The city conducted assessments in 2011 and 2016, but former Mayor Kevin Faulconer canceled the effort scheduled to begin last year because of budget constraints. The $700,000 streets assessment would determine the city roads that most need repairs, helping city officials spend paving money more effectively. The $2 million boost in arts funding would bring annual spending to $9.1 million. Tevlin noted that would still be far short of a $17.4 million city goal.
Tevlin’s recommendations are based on suggestions from multiple City Council members submitted in late May, so the council is expected to include most or all of them in the $1.6 billion budget it adopts Monday for the fiscal year that begins July 1. More than $1.4 million of it would come from $306 million in federal pandemic relief San Diego was awarded this spring. Tevlin’s proposal would preserve $113.4 million of the money in case the local economic rebound falters.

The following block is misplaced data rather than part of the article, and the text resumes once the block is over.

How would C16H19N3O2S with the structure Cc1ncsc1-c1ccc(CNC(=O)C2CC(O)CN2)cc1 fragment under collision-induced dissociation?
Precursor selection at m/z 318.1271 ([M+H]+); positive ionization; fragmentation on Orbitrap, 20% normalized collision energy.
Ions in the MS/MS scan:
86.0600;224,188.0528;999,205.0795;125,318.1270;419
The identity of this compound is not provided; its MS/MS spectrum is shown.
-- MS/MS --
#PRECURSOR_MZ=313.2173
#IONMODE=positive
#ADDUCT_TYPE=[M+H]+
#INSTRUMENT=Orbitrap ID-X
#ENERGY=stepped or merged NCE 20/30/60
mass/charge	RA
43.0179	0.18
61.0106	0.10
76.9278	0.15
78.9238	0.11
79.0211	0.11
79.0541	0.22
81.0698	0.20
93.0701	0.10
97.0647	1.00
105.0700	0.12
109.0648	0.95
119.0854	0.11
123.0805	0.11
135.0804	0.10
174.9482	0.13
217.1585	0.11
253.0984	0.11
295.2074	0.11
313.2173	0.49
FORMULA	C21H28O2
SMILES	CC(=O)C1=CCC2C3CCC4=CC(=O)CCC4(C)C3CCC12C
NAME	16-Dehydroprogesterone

Because the local economy appears to be picking up steam, Tevlin suggested council members may feel comfortable spending some of the remaining $113.4 million in federal stimulus on Monday. The $9.1 million in proposed new spending would be covered by a $3 million rebate from the county Registrar of Voters, $3.7 million from the city’s new franchise deal with San Diego Gas & Electric, and some other new money.
There would also be $700,000 more for streetlight installation, $500,000 citywide and $200,000 earmarked specifically for communities of concern — low-income and ethnically diverse neighborhoods the city has neglected in the past. The $500,000 would boost general streetlight spending from $1.2 million to $1.7 million. The money for communities of concern would rise from $250,000 to $450,000. She also proposes $900,000 more for tree trimming, which would increase the city’s annual outlay from $2.3 million to $3.2 million. The boost would allow the city to trim shade trees at a pace of once every 10 years instead of once every 24 years.
Tevlin’s proposal also includes $350,000 for a new Office of Child and Youth Success, which would focus on increasing access to quality childcare, boosting school enrollment rates and encouraging more women to work. Spending on graffiti removal would double, from $150,000 to $300,000. Tevlin says city staff focused on graffiti told her that would be enough to respond to all requests for graffiti removal during the new fiscal year.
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